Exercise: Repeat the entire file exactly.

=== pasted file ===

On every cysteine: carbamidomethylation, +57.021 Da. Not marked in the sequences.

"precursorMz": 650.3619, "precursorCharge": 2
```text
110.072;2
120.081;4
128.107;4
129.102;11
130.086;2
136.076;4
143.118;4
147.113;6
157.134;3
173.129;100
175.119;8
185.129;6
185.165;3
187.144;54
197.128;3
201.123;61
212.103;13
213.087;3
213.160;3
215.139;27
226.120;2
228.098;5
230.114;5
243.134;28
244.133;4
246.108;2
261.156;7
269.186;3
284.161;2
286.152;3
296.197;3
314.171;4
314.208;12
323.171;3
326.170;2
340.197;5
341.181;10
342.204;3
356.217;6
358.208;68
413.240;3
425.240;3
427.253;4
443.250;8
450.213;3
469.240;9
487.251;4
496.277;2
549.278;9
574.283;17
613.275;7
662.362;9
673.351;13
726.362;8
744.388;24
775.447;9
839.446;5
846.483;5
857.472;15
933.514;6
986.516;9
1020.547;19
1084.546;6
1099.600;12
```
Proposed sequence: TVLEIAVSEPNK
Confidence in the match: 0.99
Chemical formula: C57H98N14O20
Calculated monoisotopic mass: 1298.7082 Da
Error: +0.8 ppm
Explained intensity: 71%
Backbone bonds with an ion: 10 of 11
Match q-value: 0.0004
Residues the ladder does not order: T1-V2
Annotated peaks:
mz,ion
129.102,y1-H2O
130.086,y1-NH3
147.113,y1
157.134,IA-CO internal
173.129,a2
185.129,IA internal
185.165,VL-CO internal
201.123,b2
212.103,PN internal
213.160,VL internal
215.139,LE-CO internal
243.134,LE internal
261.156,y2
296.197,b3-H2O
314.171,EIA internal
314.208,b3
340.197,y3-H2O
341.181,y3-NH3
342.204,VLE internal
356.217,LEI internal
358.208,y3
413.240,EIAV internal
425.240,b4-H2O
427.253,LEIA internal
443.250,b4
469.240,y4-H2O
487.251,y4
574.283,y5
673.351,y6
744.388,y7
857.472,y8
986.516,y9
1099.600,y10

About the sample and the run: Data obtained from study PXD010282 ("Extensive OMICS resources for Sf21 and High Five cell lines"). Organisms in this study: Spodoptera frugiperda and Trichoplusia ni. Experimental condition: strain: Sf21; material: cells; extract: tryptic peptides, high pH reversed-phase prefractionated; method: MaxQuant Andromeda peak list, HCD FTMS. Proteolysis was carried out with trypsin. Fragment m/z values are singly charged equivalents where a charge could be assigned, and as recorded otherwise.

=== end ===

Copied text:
On every cysteine: carbamidomethylation, +57.021 Da. Not marked in the sequences.

"precursorMz": 650.3619, "precursorCharge": 2
```text
110.072;2
120.081;4
128.107;4
129.102;11
130.086;2
136.076;4
143.118;4
147.113;6
157.134;3
173.129;100
175.119;8
185.129;6
185.165;3
187.144;54
197.128;3
201.123;61
212.103;13
213.087;3
213.160;3
215.139;27
226.120;2
228.098;5
230.114;5
243.134;28
244.133;4
246.108;2
261.156;7
269.186;3
284.161;2
286.152;3
296.197;3
314.171;4
314.208;12
323.171;3
326.170;2
340.197;5
341.181;10
342.204;3
356.217;6
358.208;68
413.240;3
425.240;3
427.253;4
443.250;8
450.213;3
469.240;9
487.251;4
496.277;2
549.278;9
574.283;17
613.275;7
662.362;9
673.351;13
726.362;8
744.388;24
775.447;9
839.446;5
846.483;5
857.472;15
933.514;6
986.516;9
1020.547;19
1084.546;6
1099.600;12
```
Proposed sequence: TVLEIAVSEPNK
Confidence in the match: 0.99
Chemical formula: C57H98N14O20
Calculated monoisotopic mass: 1298.7082 Da
Error: +0.8 ppm
Explained intensity: 71%
Backbone bonds with an ion: 10 of 11
Match q-value: 0.0004
Residues the ladder does not order: T1-V2
Annotated peaks:
mz,ion
129.102,y1-H2O
130.086,y1-NH3
147.113,y1
157.134,IA-CO internal
173.129,a2
185.129,IA internal
185.165,VL-CO internal
201.123,b2
212.103,PN internal
213.160,VL internal
215.139,LE-CO internal
243.134,LE internal
261.156,y2
296.197,b3-H2O
314.171,EIA internal
314.208,b3
340.197,y3-H2O
341.181,y3-NH3
342.204,VLE internal
356.217,LEI internal
358.208,y3
413.240,EIAV internal
425.240,b4-H2O
427.253,LEIA internal
443.250,b4
469.240,y4-H2O
487.251,y4
574.283,y5
673.351,y6
744.388,y7
857.472,y8
986.516,y9
1099.600,y10

About the sample and the run: Data obtained from study PXD010282 ("Extensive OMICS resources for Sf21 and High Five cell lines"). Organisms in this study: Spodoptera frugiperda and Trichoplusia ni. Experimental condition: strain: Sf21; material: cells; extract: tryptic peptides, high pH reversed-phase prefractionated; method: MaxQuant Andromeda peak list, HCD FTMS. Proteolysis was carried out with trypsin. Fragment m/z values are singly charged equivalents where a charge could be assigned, and as recorded otherwise.